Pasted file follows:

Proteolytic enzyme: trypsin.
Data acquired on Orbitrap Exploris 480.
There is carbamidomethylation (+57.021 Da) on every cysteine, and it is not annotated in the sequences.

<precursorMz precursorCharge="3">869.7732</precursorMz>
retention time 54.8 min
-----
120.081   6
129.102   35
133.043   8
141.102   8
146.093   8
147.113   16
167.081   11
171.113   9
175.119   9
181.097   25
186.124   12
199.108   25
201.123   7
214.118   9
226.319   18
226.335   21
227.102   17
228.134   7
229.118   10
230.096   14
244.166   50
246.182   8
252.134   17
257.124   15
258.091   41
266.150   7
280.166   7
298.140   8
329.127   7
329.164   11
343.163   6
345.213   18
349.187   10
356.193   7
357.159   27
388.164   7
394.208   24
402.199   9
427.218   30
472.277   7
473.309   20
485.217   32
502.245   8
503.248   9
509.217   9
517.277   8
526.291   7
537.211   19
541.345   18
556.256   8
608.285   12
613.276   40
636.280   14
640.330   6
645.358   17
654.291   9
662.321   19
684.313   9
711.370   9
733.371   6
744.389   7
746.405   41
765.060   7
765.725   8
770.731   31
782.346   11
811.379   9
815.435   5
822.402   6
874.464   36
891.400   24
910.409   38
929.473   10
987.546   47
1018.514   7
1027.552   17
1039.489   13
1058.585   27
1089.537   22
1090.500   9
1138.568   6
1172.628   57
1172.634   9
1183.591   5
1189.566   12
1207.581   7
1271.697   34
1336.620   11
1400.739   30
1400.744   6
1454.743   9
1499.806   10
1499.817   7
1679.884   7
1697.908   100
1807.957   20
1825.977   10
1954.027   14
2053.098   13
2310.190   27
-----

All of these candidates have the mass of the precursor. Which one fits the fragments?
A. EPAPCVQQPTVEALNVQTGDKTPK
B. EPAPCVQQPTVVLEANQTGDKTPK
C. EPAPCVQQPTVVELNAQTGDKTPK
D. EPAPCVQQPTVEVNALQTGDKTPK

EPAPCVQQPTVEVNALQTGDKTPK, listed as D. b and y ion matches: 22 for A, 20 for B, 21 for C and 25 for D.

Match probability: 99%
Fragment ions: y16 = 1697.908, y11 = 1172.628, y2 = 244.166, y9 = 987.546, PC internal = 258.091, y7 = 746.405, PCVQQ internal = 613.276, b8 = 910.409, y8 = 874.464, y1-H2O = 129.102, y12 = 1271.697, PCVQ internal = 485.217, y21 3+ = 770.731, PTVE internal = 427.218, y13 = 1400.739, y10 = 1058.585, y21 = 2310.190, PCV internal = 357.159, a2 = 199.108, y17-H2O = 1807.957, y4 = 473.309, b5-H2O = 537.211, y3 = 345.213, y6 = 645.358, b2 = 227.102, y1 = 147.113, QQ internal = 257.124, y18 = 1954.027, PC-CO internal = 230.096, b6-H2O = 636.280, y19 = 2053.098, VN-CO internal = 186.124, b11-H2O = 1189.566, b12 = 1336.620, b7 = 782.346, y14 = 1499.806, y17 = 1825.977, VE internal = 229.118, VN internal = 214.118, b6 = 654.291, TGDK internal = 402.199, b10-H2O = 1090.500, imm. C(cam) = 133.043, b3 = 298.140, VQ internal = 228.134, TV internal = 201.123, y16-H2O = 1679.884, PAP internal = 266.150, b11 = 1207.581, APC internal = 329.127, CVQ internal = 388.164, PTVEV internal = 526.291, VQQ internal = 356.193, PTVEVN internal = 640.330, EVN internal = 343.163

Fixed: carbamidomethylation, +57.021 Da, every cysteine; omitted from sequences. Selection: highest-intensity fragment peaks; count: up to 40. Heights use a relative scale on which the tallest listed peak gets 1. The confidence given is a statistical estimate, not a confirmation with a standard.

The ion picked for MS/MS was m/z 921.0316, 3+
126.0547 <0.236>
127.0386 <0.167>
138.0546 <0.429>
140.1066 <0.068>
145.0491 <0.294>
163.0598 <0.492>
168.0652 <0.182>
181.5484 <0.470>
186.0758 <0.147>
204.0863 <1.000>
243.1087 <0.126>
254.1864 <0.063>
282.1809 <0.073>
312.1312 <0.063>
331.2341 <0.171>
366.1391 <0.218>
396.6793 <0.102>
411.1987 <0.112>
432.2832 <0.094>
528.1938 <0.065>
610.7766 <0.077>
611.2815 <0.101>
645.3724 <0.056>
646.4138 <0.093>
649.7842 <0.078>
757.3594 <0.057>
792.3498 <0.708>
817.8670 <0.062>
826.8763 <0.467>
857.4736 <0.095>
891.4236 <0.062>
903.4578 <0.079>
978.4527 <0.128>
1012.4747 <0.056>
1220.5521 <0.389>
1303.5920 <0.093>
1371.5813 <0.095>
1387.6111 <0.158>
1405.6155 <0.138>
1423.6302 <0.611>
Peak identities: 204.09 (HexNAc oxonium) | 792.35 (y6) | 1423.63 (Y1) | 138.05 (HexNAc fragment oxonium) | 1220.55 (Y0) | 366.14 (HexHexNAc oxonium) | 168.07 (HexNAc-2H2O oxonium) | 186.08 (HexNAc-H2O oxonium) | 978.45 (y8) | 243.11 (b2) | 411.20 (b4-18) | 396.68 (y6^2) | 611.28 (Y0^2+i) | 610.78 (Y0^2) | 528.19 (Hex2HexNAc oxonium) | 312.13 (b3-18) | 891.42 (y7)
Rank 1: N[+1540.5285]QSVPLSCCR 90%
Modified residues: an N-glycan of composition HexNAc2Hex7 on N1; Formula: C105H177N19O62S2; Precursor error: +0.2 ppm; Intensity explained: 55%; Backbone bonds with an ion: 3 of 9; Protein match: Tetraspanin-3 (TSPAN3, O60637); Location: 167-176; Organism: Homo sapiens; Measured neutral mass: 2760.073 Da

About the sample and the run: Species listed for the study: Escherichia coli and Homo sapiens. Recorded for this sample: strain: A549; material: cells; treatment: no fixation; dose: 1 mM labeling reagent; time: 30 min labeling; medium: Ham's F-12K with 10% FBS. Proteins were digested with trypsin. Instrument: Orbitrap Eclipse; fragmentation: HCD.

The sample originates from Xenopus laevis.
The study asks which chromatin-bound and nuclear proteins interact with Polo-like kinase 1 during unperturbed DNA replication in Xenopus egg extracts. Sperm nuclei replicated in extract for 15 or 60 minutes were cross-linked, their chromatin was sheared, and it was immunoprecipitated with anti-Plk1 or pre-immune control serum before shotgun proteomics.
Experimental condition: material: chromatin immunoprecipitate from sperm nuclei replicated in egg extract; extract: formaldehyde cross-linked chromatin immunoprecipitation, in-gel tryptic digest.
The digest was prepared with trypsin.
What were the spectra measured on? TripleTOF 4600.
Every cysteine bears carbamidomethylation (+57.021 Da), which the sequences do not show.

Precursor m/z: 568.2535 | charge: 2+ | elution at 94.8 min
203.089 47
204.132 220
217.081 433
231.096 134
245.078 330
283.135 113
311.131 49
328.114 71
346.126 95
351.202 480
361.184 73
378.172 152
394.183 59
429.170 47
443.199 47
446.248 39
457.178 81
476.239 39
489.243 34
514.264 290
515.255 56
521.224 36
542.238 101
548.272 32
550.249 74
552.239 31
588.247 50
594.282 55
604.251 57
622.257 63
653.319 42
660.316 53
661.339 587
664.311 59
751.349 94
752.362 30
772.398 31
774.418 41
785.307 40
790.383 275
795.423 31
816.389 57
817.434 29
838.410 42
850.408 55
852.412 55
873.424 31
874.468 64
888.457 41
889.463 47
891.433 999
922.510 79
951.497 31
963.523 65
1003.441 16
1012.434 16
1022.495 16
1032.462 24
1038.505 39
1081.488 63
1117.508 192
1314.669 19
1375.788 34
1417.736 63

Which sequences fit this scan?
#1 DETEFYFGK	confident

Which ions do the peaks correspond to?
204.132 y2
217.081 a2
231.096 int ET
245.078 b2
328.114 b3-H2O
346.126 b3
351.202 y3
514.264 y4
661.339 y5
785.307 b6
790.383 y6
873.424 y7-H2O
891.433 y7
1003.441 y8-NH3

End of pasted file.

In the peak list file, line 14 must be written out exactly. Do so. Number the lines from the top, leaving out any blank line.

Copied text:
171.113   9